Muscle Sport Magazine

espnW: Women + Sports Summit

Courtesy of ESPN Images


  • An important and timely conversation about race in sports was held during “Unapologetic: The Undefeated Panel on the Black Female Athlete,”featuring Michelle Carter, A’ja Wilson, and ESPN’s Sharon Matthews, and was moderated by Maria Taylor. The women discussed the adversity they face as women and athletes of color, and how their diverse backgrounds affect their sponsorships, marketing and career path.
    • Carter spoke candidly about her reaction when being asked to participate on this panel, “I honestly thought ‘How black do you want me to be? Do you want to do a fluffy piece on being black or a real piece on being black?’” She continued, “Sometimes I don’t speak out because I know I’m not in the right emotional state. For example, when Hurricane Katrina happened, I watched on as people who looked like me weredying and I couldn’t understand. I couldn’t put into words that people could actually feel my pain and know where I came from.” Carter continued sharing her personal experience about discrimination and racism in America, “If I walked down the street without my gold medal on, I could die.” Wilson chimed in, “I often have to bite my tongue. Not sure if you’ve seen [the Netflix show] When They See Us,  but I decided to wear a shirt and it was my first time showing that we can bring attention to something just by being us. I actually formed a friendship with Raymond Santana after that.”
    • Wilson discussed the invisible struggles of being black, and the biases they experience with showing their natural hair,  “People always comment on my hair when I change it; and it’s hard to explain to you what I have to go through. I’m like ‘wow, people don’t really notice me when I switch up my hair.’” Matthews joined into the conversation, “When your hair is natural, it’s a spiritual process. It’s intertwined between sexism and racism. Now it’s okay for us to be natural, and when I meet someone who does it, I applaud them because it’s a process and a spiritual journey.” Carter added, “You have to really decide ‘Am I beautiful enough for this?’ and when I was at the Olympic Games, I wore my hair curly because it was going to rain, but the very next day I made my hair straight because I thought it would be more appealing to sponsors and the people would be more inclined to interview me.” Taylor opened up, “All I wear are wigs. Every day. Literally before every season I think to myself, ‘If I just had my natural hair this season, would I have a job?’”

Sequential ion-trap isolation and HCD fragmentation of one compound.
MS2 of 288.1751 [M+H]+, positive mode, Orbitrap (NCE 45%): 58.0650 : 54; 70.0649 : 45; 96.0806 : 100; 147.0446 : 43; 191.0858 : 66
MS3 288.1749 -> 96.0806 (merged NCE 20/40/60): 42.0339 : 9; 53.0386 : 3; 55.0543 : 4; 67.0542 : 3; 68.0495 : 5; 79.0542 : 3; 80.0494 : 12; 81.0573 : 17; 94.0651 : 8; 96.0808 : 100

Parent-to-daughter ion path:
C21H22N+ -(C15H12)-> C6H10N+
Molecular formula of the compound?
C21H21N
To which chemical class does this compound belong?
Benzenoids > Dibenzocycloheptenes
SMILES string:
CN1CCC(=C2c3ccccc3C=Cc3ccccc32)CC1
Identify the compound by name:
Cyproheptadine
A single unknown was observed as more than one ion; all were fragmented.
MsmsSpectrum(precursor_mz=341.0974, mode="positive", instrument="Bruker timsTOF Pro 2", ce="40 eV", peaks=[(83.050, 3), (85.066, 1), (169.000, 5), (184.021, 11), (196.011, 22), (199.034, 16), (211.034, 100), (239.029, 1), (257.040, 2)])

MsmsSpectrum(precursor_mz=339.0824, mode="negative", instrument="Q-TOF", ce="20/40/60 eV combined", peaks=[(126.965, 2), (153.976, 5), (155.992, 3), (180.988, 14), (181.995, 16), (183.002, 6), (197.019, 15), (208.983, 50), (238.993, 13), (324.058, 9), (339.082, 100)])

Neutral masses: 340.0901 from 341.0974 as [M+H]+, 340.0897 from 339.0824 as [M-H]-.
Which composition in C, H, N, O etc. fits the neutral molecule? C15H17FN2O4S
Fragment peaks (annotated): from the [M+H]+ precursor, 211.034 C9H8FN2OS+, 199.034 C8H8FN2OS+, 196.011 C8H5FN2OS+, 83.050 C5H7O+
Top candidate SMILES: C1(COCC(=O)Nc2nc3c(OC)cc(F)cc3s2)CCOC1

• During the “Voices of the Future” panel, Jordyn Barratt, Azzi Fudd, Bubba Nickles and moderator Julie Foudy discussed the road of young athletes to the Olympic Games, how parents can support their children’s dreams, and advice on how to pursue your dreams. Highlights from the panel include:
    • Fudd was joined by her mom on stage when ESPN presented her with the espnW High School Player of the Year Award. Fudd spoke about her passion for the sport, “Both of my parents are coaches and I grew up in the gym with them. I saw how they coached; they’re hard and tough and so at first I didn’t want to play because I didn’t want to get yelled at. But they eventually had me play. It wasn’t the sport that I fell in love with, it was the social aspect [I enjoyed], but as I got older it was the full game that I loved.” Later, Fudd gave advice to parents of athletes, “Find a happy medium for coaching your kids and being a parent. It’s a fine line.”
    • Nickles spoke about playing for the good of the team, “Do it for others, don’t be selfish; don’t do it for the back of your jersey, do it for the front.” Being unselfish proved to pay off — Nickles, now heading to the 2020 Olympic Games, showed her excitement, “Softball hasn’t been in the Olympics in 12 years, so it’s pretty legendary; I’m playing with girls that I’ve watched in the 2004 and 2008 Olympics.”
    • Barratt spoke about qualifying for the first-ever skateboarding Olympic competition and confirmed that she’s 100% back from her shoulder injury but will be ready to skate in two weeks, “It’s something that women before me have been working for years. It’s going to be great bringing this to the world on a larger scale, and with skating there’s equal pay so big steps in the game.”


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